Preferably, the apparatus is adapted to obtain said oxygen content parameter from an exhaust oxygen sensor or from a look-up table, said table providing oxygen content values according to engine speed and vehicle type.

Preferably, the apparatus further comprises estimating means to estimate an overall power of said vehicle, by estimating a rolling power component, an aerodynamic resistance component and an acceleration component, using at least one parameter obtained from an on board diagnostic system of the vehicle; determining the type of fuel; and estimating said fuel consumption by summing said components of said overall power and dividing by the energy value of said fuel type and by a predetermined engine efficiency value.

Preferably, the apparatus further comprises estimating means to estimate an upper limit and lower limit for vehicle mass.

Preferably, the apparatus further comprises estimating means to estimate an upper limit and a lower limit for fuel consumption, based on said upper limit of mass and said lower limit of mass respectively.

According to a further aspect, the present invention provides an apparatus for discovering which of a plurality of possible engine load reporting strategies is used by an On-board Diagnostics system in a vehicle with an engine, comprising examining means to examine On-board Diagnostics system parameters, and means to determine the engine load when the engine is operating in such a manner as to substantially maximise the difference between the engine load values which would be produced by the different engine load reporting strategies.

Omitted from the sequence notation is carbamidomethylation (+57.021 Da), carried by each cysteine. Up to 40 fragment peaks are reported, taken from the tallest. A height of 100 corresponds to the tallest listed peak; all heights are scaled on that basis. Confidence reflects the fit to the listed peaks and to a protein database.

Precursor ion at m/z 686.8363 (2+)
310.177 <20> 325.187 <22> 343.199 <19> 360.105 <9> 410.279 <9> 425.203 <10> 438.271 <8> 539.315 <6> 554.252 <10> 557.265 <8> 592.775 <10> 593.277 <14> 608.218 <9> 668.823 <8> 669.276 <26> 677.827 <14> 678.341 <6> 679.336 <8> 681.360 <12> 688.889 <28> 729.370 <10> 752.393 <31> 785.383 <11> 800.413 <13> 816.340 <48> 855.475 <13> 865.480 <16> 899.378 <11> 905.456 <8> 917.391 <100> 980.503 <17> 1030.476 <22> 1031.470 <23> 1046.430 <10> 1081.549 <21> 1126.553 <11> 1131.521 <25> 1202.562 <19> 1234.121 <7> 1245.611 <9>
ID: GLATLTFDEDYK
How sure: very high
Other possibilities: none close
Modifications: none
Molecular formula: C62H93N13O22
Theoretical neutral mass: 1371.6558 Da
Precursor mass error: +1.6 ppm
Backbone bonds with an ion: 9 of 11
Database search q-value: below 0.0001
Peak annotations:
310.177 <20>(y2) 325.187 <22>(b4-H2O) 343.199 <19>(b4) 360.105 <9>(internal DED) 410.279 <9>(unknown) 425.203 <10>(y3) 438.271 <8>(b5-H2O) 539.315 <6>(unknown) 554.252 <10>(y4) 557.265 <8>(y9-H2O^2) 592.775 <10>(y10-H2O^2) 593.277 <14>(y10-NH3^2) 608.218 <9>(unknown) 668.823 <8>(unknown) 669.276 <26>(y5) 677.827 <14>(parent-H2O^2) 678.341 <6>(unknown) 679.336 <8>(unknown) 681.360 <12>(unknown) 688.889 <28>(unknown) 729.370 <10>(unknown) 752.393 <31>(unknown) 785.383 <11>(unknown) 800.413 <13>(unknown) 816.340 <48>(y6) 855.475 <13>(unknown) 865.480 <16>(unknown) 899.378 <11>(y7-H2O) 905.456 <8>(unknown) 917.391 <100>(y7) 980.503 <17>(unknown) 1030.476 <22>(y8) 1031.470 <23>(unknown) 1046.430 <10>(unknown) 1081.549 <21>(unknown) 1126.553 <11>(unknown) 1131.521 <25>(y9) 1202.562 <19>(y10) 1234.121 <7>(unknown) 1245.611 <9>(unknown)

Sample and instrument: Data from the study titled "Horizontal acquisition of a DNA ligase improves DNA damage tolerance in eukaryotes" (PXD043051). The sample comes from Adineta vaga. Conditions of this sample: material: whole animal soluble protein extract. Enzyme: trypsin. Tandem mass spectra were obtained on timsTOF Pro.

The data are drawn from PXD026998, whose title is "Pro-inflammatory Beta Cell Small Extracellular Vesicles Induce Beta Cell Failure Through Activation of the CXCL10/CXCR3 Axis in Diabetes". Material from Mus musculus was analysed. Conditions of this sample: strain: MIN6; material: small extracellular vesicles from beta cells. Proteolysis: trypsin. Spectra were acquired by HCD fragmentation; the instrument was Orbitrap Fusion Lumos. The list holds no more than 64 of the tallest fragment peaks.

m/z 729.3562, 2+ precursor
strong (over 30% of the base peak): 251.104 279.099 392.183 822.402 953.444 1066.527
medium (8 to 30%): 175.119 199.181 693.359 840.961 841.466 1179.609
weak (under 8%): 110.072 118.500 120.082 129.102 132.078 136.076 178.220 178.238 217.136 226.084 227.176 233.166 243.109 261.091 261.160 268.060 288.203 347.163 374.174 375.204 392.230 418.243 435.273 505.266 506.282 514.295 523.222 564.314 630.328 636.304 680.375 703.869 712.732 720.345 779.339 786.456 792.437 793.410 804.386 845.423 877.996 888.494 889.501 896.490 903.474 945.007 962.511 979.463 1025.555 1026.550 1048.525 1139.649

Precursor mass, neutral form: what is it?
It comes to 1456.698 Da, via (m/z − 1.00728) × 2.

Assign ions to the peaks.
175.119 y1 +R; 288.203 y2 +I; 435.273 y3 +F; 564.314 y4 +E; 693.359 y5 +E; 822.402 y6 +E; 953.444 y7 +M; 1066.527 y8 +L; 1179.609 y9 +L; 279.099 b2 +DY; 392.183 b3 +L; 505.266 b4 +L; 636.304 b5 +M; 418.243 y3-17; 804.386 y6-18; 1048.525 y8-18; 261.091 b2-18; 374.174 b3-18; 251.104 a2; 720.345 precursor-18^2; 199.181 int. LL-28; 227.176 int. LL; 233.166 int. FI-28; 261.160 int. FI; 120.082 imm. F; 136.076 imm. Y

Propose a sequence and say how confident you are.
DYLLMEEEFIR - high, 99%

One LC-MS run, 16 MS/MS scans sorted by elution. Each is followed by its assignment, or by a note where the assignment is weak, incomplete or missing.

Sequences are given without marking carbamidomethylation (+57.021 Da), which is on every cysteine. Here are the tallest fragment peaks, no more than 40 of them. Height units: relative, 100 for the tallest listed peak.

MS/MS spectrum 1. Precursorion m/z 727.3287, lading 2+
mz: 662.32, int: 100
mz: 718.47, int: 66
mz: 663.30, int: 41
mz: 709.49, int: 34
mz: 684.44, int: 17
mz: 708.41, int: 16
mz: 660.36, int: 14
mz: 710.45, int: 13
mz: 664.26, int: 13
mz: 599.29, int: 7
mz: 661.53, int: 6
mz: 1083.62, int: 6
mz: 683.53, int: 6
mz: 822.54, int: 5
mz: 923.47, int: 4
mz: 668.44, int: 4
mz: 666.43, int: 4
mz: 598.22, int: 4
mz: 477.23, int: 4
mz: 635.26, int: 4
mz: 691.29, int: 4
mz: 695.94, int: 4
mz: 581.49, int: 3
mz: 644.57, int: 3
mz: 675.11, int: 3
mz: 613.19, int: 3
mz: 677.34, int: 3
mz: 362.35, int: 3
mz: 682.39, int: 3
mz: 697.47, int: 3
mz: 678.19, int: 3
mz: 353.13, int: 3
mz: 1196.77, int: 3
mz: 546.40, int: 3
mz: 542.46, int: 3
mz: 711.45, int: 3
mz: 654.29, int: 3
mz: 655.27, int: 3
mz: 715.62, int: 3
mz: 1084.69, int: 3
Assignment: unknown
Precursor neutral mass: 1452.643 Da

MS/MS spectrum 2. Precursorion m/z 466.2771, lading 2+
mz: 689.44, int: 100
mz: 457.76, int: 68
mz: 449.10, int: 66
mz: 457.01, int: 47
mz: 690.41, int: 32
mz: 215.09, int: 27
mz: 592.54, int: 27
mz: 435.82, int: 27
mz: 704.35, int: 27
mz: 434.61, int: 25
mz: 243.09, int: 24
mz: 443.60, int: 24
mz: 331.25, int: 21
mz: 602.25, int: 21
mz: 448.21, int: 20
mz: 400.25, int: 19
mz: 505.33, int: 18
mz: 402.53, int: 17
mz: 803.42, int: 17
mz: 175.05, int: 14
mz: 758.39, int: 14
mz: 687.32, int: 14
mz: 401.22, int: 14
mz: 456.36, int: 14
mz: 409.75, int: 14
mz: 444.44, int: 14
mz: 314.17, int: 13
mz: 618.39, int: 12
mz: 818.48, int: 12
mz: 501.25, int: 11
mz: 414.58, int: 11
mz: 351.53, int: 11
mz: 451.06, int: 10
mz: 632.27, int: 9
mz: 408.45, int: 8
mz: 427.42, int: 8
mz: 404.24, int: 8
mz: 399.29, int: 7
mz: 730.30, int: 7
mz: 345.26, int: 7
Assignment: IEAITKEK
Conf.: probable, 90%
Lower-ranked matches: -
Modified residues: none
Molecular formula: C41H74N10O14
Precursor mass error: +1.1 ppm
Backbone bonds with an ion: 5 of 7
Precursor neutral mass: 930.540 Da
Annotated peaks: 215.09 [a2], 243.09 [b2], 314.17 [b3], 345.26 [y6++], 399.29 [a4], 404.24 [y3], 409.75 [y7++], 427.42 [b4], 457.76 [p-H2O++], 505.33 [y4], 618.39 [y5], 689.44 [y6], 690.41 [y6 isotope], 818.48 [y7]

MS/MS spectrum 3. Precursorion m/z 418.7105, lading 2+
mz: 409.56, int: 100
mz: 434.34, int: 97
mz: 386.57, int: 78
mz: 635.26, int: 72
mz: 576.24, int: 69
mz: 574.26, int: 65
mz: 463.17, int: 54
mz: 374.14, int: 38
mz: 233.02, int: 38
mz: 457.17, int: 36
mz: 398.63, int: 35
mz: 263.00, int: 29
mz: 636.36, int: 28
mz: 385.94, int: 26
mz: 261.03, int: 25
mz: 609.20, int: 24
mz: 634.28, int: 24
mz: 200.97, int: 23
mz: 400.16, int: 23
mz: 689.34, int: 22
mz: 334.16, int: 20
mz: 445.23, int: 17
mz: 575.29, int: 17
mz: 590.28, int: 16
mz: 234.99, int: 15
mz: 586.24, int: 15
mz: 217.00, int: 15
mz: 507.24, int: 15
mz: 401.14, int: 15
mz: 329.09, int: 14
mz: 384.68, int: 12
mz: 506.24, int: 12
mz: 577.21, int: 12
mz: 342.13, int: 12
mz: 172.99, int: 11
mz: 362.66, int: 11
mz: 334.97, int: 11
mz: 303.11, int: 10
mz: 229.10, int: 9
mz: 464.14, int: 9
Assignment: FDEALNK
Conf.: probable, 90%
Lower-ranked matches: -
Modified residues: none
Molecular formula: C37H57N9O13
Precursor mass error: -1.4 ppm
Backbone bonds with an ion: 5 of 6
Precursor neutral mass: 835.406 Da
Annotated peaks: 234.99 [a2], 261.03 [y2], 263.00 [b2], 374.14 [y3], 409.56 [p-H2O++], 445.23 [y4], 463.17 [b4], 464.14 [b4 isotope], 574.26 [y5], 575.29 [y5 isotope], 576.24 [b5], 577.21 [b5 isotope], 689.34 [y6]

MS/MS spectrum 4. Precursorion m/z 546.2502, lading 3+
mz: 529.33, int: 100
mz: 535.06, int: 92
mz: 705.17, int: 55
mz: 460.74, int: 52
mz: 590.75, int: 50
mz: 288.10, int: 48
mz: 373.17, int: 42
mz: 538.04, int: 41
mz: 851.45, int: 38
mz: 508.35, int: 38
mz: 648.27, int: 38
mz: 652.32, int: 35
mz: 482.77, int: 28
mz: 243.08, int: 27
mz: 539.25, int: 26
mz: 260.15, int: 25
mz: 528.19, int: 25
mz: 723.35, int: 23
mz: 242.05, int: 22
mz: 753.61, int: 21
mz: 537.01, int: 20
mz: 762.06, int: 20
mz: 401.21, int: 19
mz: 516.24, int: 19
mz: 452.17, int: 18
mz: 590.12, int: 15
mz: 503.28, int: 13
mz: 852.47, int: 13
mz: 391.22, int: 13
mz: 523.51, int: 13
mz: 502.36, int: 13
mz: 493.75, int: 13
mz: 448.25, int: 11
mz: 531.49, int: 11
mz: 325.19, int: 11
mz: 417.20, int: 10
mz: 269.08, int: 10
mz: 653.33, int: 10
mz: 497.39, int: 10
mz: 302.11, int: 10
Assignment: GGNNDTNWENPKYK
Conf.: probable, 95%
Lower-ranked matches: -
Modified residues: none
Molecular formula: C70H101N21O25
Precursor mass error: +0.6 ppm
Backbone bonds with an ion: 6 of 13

According to a further aspect, the present invention provides a method for discovering which of a plurality of possible engine load reporting strategies is used by an On-board Diagnostics system in a vehicle with an engine, comprising examining On-board Diagnostics system parameters, and determining the engine load when the engine is operating in such a manner as to substantially maximise the difference between the engine load values which would be produced by the different engine load reporting strategies.

According to a further aspect, the present invention provides a method of estimating an effective frontal area or aerodynamic resistance of a vehicle including an engine comprising; at a substantially constant speed of the vehicle determining the total power of the engine and determining the rolling resistance power to overcome the rolling resistance of the vehicle at that substantially constant speed; subtracting the determined rolling resistance power from the determined total current power to determine the aerodynamic resistance of the vehicle or the effective frontal area.